Archives For Jesus

Despite the Loud Minority…

February 20, 2015 — 2 Comments

2015-02-05_08-24-50Despite a loud minority, most of the U.S. has moved on. Last year, seven states accounted for 80 percent of all executions. And it is even more evident when you look at counties. More than half of death penalty convictions originate in 2 percent of the counties in the U.S.

More and more Christians are troubled that 85 percent of executions take place in the Bible Belt. A 2014 poll showed that millennial Christians are overwhelmingly against the death penalty, and only 5 percent of Americans think Jesus would favor it…..

It feels like we have death-fatigue.

Perhaps it is no surprise that alongside constant stories of death from Paris and Nigeria to Ferguson and NY, there is a surge of opposition to the death penalty in the U.S. It just feels strange to protest another ISIS beheading and then watch another botched execution in the U.S 

Revolution is in the air — and the revolution is about how life matters. Let’s say no to death —  from ISIS to Texas.

SOURCE:  Checking Pulse on the Death Penalty | Shane Claiborne | Red Letter Christians.

It never fails to amaze me that so much that I think is wrong with our country is because of small minorities. Democracy is supposed to be about majority rule, or at least a form of it. How can we let 2 percent of the counties in the U.S. hand out over 50 percent of our execution orders. I am even more ashamed that 85 percent of execution are in the so-called Christian Bible Belt, that is primarily the southern states.  This seems totally without any sense when only 5 percent of us think that Jesus would favor executions. Aren’t we Christians supposed to look to Jesus on how to be in our lives?

It is heartening to see though that Christian millennials are overwhelmingly against the death penalty. That says that soon, maybe within a generation, this execution trend will finally end. It seems strange that the United State is in an alliance with China, and the Middle East in allowing the state to execute its citizens. Everyone else in the world has abolished it.  Being pro-life is about being for life and against human generated death in all it forms.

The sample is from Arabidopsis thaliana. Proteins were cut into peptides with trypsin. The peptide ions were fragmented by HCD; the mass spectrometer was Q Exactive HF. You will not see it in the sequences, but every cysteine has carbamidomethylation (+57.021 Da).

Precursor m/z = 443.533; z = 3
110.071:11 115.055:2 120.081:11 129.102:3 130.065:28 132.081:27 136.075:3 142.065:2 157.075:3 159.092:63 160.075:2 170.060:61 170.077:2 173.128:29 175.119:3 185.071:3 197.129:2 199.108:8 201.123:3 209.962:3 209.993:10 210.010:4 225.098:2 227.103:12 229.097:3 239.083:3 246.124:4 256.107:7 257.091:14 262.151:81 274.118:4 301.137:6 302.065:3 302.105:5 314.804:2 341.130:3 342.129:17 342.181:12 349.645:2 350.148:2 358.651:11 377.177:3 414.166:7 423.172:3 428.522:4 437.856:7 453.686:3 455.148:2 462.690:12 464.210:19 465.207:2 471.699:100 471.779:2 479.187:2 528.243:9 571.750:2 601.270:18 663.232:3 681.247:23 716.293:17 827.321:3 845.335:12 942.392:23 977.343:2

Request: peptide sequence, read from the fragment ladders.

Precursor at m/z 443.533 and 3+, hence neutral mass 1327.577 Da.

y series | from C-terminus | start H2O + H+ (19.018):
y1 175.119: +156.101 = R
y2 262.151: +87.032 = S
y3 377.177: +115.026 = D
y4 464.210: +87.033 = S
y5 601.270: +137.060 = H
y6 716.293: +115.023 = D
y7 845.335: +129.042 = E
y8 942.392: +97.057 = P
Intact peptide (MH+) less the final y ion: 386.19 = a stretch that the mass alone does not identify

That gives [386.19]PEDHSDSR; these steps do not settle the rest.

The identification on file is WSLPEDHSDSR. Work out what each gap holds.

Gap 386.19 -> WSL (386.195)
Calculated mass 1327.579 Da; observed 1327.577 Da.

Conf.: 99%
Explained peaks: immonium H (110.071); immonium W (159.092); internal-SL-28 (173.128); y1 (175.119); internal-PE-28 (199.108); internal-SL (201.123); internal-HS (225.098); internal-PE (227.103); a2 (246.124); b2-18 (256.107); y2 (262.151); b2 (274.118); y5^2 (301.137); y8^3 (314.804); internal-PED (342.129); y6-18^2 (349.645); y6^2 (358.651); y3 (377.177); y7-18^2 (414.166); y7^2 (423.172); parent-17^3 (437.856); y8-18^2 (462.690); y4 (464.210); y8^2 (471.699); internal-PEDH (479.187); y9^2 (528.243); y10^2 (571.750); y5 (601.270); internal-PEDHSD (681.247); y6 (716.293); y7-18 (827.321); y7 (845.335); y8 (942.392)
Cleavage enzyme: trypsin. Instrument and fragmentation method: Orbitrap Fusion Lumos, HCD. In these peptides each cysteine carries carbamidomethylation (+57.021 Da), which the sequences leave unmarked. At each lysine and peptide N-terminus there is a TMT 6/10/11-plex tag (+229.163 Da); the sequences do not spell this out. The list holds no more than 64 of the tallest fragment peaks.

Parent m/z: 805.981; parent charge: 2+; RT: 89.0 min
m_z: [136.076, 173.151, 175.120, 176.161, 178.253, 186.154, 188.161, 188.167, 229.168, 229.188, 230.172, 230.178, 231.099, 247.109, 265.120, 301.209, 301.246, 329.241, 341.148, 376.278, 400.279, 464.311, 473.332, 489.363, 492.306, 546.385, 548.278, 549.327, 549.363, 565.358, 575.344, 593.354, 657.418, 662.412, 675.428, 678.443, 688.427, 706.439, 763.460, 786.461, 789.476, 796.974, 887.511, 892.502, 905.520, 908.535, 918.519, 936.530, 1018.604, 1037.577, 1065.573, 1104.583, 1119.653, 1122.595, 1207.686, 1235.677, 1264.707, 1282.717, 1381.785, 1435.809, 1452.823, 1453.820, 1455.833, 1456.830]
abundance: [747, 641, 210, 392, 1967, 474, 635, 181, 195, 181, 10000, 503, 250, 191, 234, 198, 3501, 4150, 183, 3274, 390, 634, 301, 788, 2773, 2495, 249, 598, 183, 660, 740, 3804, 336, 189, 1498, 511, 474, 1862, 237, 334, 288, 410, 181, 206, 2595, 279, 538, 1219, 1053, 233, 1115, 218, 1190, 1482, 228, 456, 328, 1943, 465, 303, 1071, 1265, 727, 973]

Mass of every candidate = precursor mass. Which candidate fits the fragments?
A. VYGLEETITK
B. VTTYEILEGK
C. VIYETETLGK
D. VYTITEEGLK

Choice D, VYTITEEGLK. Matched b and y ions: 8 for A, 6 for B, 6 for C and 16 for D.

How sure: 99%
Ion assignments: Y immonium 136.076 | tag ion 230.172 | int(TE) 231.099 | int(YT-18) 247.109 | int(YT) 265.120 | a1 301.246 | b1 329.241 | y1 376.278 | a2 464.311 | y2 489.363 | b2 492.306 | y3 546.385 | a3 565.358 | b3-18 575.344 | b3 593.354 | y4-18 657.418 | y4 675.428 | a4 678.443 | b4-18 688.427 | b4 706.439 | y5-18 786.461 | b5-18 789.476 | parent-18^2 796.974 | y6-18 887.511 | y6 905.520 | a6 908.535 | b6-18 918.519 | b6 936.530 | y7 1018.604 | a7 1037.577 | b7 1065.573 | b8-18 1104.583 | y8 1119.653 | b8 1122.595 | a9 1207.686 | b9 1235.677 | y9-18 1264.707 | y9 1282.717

Small minorities that are primarily due to the very low population northern desert states along with their bible belt co-conspirators are responsible for holding up all forms of gun control. It seems they would rather see a “Newton” occur weekly rather than giving up their guns in any way shape or form.

But as Shane Claiborne says in his article above we should all rejoice that the death penalty is perhaps in its last stages. I can only pray that everyone who calls themselves Christian take up the Bible once in a while and concentrate on the words of Jesus found in it. He brought us the new covenant from God and showed us how to implement it by his personal life practices. When we listen to those words we can in no way be anything but pro-life in all regards and that certainly includes murders caused by our love of guns and the death penalty.

But by the time I was in grade school, my parents [who were both pastors] were becoming increasingly convinced that Sunday-morning Evangelicalism just wasn’t enough. No matter how nice the community was, they yearned to be part of a radical fellowship of Christ-followers, learning how to be disciples in their everyday lives. They wanted to live in solidarity with those who are most marginalized in our society. With increasing urgency, they felt that God was calling them to be in relationship with those whom the mainstream culture had taught them to fear….

We’re in the midst of a tidal wave of change that is fundamentally re-shaping the character of the North American church. Millions of us are discovering the ideas of the radical discipleship movement, and a surprising number are embracing the call to abandon all – our comfort, our wealth, and even the Evangelical subculture – in order to follow Jesus.

I share my story in part because I want you to know that there is light at the end of the tunnel. There is a coherent life, community, and shared theology that is available when we come through the ferment of the great Evangelical break-up. The post-Evangelical experience isn’t simply about rejecting the unhealthy aspects of the Evangelical church; it can be a gateway into a much deeper engagement with the profoundly counter-cultural way of Jesus. 

SOURCE:  Dear Post-Evangelicals | Micah Bales | Red Letter Christians.

Micah Bales is one of my favorite bloggers over at Red Letter Christians and now that I know his life story he moved up yet another notch. As the middle bolded quote says I too celebrate the Post-Evangelical movement that is re-shaping the North American church. Being an impatient person I wish the tidal wave would happen even faster. We need to get Jesus’ church back to doing what he intended it to be.

The source article is a fairly long one but worth a read if you are interested in this topic and I can’t see that anyone who calls themselves a Christian should not be interested in this topic. I hope all those like me who have grown away from traditional evangelical congregation sees that there is light at the end of the tunnel for followers of Jesus. Some of this trend is actually happening  within traditional evangelical circles. There are those brave clergy who are covertly leading their flock back to the messages of Jesus.  Some of these brave souls are being discovered and deemed heretics and thrown out but there are some who are simply under the radar or maybe being ignored by the denominational leadership in hopes that they will soon see the light come back to their narrow vision of faith.